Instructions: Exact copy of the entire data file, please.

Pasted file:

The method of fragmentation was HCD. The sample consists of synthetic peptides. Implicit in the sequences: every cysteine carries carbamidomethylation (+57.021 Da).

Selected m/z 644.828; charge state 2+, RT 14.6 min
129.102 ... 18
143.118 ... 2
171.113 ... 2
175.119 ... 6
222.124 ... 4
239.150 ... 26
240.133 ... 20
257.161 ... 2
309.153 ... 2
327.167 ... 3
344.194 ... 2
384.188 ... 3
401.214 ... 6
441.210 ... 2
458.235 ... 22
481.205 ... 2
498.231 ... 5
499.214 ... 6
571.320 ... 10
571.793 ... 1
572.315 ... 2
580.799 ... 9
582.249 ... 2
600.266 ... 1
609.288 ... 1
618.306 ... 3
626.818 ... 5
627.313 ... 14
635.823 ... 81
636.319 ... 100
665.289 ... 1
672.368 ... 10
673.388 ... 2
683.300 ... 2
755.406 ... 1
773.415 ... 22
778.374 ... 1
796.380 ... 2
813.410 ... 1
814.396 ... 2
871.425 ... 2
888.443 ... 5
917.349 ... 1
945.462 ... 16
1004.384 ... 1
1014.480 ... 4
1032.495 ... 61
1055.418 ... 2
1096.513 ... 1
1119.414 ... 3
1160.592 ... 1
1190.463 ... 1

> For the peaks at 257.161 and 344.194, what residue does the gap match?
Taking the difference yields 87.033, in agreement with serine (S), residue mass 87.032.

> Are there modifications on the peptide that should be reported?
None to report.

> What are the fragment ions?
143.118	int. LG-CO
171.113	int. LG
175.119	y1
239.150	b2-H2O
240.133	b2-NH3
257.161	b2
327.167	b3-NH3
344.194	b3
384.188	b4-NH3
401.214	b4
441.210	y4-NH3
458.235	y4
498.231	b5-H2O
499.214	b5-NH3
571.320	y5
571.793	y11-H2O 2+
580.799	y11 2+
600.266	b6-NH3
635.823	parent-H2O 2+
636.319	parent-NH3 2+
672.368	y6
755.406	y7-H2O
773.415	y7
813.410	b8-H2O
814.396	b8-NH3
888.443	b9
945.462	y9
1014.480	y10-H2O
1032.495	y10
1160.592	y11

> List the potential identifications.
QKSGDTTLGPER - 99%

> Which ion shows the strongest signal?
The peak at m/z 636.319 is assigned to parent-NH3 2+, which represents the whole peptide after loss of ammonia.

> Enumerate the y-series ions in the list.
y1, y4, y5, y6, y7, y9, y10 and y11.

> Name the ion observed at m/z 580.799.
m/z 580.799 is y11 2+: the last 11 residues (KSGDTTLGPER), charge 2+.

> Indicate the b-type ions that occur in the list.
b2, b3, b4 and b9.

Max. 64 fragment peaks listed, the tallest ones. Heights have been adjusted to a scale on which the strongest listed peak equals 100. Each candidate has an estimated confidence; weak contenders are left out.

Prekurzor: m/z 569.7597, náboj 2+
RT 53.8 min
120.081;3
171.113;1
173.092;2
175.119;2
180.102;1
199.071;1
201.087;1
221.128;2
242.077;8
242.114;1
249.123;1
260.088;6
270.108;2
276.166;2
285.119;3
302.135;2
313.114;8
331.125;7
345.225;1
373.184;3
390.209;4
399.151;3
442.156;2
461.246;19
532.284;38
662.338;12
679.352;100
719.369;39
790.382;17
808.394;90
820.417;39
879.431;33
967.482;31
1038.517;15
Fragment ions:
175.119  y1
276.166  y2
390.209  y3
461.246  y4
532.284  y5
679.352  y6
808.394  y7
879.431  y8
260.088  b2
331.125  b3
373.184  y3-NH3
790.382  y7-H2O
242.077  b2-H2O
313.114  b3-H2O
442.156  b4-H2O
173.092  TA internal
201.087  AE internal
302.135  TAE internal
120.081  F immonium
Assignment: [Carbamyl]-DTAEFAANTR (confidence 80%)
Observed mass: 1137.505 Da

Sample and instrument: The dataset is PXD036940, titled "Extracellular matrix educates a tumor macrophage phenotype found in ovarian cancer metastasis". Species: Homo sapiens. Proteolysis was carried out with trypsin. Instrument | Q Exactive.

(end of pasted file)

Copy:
The method of fragmentation was HCD. The sample consists of synthetic peptides. Implicit in the sequences: every cysteine carries carbamidomethylation (+57.021 Da).

Selected m/z 644.828; charge state 2+, RT 14.6 min
129.102 ... 18
143.118 ... 2
171.113 ... 2
175.119 ... 6
222.124 ... 4
239.150 ... 26
240.133 ... 20
257.161 ... 2
309.153 ... 2
327.167 ... 3
344.194 ... 2
384.188 ... 3
401.214 ... 6
441.210 ... 2
458.235 ... 22
481.205 ... 2
498.231 ... 5
499.214 ... 6
571.320 ... 10
571.793 ... 1
572.315 ... 2
580.799 ... 9
582.249 ... 2
600.266 ... 1
609.288 ... 1
618.306 ... 3
626.818 ... 5
627.313 ... 14
635.823 ... 81
636.319 ... 100
665.289 ... 1
672.368 ... 10
673.388 ... 2
683.300 ... 2
755.406 ... 1
773.415 ... 22
778.374 ... 1
796.380 ... 2
813.410 ... 1
814.396 ... 2
871.425 ... 2
888.443 ... 5
917.349 ... 1
945.462 ... 16
1004.384 ... 1
1014.480 ... 4
1032.495 ... 61
1055.418 ... 2
1096.513 ... 1
1119.414 ... 3
1160.592 ... 1
1190.463 ... 1

> For the peaks at 257.161 and 344.194, what residue does the gap match?
Taking the difference yields 87.033, in agreement with serine (S), residue mass 87.032.

> Are there modifications on the peptide that should be reported?
None to report.

> What are the fragment ions?
143.118	int. LG-CO
171.113	int. LG
175.119	y1
239.150	b2-H2O
240.133	b2-NH3
257.161	b2
327.167	b3-NH3
344.194	b3
384.188	b4-NH3
401.214	b4
441.210	y4-NH3
458.235	y4
498.231	b5-H2O
499.214	b5-NH3
571.320	y5
571.793	y11-H2O 2+
580.799	y11 2+
600.266	b6-NH3
635.823	parent-H2O 2+
636.319	parent-NH3 2+
672.368	y6
755.406	y7-H2O
773.415	y7
813.410	b8-H2O
814.396	b8-NH3
888.443	b9
945.462	y9
1014.480	y10-H2O
1032.495	y10
1160.592	y11

> List the potential identifications.
QKSGDTTLGPER - 99%

> Which ion shows the strongest signal?
The peak at m/z 636.319 is assigned to parent-NH3 2+, which represents the whole peptide after loss of ammonia.

> Enumerate the y-series ions in the list.
y1, y4, y5, y6, y7, y9, y10 and y11.

> Name the ion observed at m/z 580.799.
m/z 580.799 is y11 2+: the last 11 residues (KSGDTTLGPER), charge 2+.

> Indicate the b-type ions that occur in the list.
b2, b3, b4 and b9.

Max. 64 fragment peaks listed, the tallest ones. Heights have been adjusted to a scale on which the strongest listed peak equals 100. Each candidate has an estimated confidence; weak contenders are left out.

Prekurzor: m/z 569.7597, náboj 2+
RT 53.8 min
120.081;3
171.113;1
173.092;2
175.119;2
180.102;1
199.071;1
201.087;1
221.128;2
242.077;8
242.114;1
249.123;1
260.088;6
270.108;2
276.166;2
285.119;3
302.135;2
313.114;8
331.125;7
345.225;1
373.184;3
390.209;4
399.151;3
442.156;2
461.246;19
532.284;38
662.338;12
679.352;100
719.369;39
790.382;17
808.394;90
820.417;39
879.431;33
967.482;31
1038.517;15
Fragment ions:
175.119  y1
276.166  y2
390.209  y3
461.246  y4
532.284  y5
679.352  y6
808.394  y7
879.431  y8
260.088  b2
331.125  b3
373.184  y3-NH3
790.382  y7-H2O
242.077  b2-H2O
313.114  b3-H2O
442.156  b4-H2O
173.092  TA internal
201.087  AE internal
302.135  TAE internal
120.081  F immonium
Assignment: [Carbamyl]-DTAEFAANTR (confidence 80%)
Observed mass: 1137.505 Da

Sample and instrument: The dataset is PXD036940, titled "Extracellular matrix educates a tumor macrophage phenotype found in ovarian cancer metastasis". Species: Homo sapiens. Proteolysis was carried out with trypsin. Instrument | Q Exactive.